The University of Southern California has cut ties with a controversial online education company that ballooned its social work school’s enrollment to the largest in the world but harmed the program's finances and academic reputation.
The university and the for-profit company, 2U Inc., said in a joint statement this week that they “mutually agreed to conclude our relationship” for degree programs at USC's social work school, education school and the university’s entrepreneurship program, Iovine and Young Academy.
Over the next 15 months, USC will take over operations of the online programs and run them in-house, a move that will give the university full control over its programs and tuition revenue. Previously, 2U ate up more than half of USC’s online tuition dollars and contributed to a budget crisis at the social work school, The Times has reported.
During this period, then-social work dean Marilyn Flynn committed what she later acknowledged was bribery to local politician Mark Ridley-Thomas to shore up the school's shaky finances by securing government contract money. Flynn pleaded guilty last year and was sentenced to probation.
The terms of USC's separation from 2U were not disclosed, but the chief executive of 2U, Chip Paucek, told investors Friday that the company would receive about $40 million from the university in the fourth quarter of 2023 in connection with the end of its USC relationship.
Asked to confirm the $40-million sum stated by Paucek, USC declined.
The university’s exit was an enormous blow to the Maryland-based 2U. USC was the first school to sign on with the start-up 13 years ago. 2U donated $2.5 million to endow a chair for Flynn, and after the company went public, she touted its benefits to investors. Even Paucek's wife earned a master's degree in education at USC.
The university remained important to 2U’s bottom line even as it rolled out degree programs at public and private educational institutions around the world, eventually contracting with more than 200 of them. Company share prices plummeted about 60% on Friday, to about $1 per share.
On campus, administrators and faculty welcomed the split with 2U. (The company will continue facilitating a physical therapy program.) The model had driven the social work school to recruit more and more students to cover overhead. Even after raising tuition to more than $100,000 and swelling enrollment from 900 to 5,000, the school could not make ends meet. A 2019 budget crisis led to a wave of layoffs and doubts about the school’s future.
Vassilios Papadopoulos, interim dean of USC’s school of social work for the last 18 months, said when he initially studied the school’s books, it seemed clear the only way forward was ending the relationship with 2U.
“Thirteen years ago, it was a great thing, but times change, technology changes,” Papadopolous said of the 2U partnership. Then, USC offered the nation’s only online master’s degree in social work. Now there are dozens throughout the country — at prices that are often far cheaper.
In recent years, administrators have pushed to overhaul the school and make it more affordable, slashing tuition by 25% in 2022. Enrollment has now fallen to 1,000, and Papadopolous said the school is focused on quality over quantity.
“Growth is not really the big vision here,” he said.
Online education will remain a priority at USC, but run within the university. Its staff was able to develop and operate its own online programs that did not require revenue sharing with 2U. The COVID-19 pandemic supercharged those efforts as faculty embraced distance learning and the price of buying and customizing technology continued to fall. But the 2U contracts limited how much the university could do on its own.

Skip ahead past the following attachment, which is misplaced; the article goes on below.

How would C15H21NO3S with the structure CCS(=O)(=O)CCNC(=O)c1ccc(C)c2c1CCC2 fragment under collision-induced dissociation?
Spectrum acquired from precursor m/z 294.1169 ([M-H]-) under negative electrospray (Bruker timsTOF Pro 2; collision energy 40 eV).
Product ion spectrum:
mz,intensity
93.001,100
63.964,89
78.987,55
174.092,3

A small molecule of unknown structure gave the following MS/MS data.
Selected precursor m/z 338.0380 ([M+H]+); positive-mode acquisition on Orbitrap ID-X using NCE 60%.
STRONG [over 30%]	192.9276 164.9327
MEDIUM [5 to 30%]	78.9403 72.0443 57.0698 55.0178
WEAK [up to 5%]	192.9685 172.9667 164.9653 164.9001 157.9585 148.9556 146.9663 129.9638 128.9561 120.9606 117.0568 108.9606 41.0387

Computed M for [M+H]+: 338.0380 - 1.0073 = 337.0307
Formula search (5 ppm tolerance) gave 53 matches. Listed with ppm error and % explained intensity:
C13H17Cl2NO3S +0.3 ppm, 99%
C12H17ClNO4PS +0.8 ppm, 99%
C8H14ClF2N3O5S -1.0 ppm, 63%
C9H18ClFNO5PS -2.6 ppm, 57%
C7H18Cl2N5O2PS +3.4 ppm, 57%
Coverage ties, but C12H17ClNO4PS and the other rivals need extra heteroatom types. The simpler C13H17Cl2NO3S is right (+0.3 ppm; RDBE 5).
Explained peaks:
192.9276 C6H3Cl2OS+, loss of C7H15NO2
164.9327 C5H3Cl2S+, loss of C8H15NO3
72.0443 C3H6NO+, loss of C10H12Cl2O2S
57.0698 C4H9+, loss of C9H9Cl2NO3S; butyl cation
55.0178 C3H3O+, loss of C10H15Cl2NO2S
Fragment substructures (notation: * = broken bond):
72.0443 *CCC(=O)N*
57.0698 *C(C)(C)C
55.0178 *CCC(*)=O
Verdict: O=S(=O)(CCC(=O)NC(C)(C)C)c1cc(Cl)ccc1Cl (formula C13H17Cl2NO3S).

Those agreements contained a “poison tail,” which obligated USC to continue handing over its revenue share for two years after canceling, The Times has reported.
The Rossier School of Education used 2U to offer three master's programs and one doctoral degree.
Pedro Noguera, an education policy expert and dean of USC's education school, said the leaps forward in technology made it difficult to justify the company’s fees.
“They're going to probably be in jeopardy unless they figure out ways to maneuver,” Noguera said of 2U. “That's true in many tech companies, and I think 2U is going to be faced with that right now.”
2U declined to make executives available for interviews.
Paucek, the longtime CEO, acknowledged the importance of the L.A. university to his business in 2017, saying, “You can argue that 2U wouldn’t exist without USC.” On a call with investors Friday, he said that “ultimately, the programs we agreed to exit [from USC] no longer align with our platform strategy.”
Noguera said the education school did not face financial hardship from its online learning contract, but he said that ending the 2U relationship still delivered benefits.
“The main benefit is it gives us the ability to expand and to make changes in the way we design our programs without having to work through it with our partner, because we have control,” he said.
Administrators emphasized that students will not see differences in how they attend courses online and that the academic content will remain the same.
Faculty and staff at USC were widely pleased with the move.
“Calling it a ‘relief’ is maybe too strong. But I would say we are happy about the separation,” Noguera said.
Papadopolous said that after the announcement went out to faculty, he received “very positive messages.”
This story originally appeared in Los Angeles Times.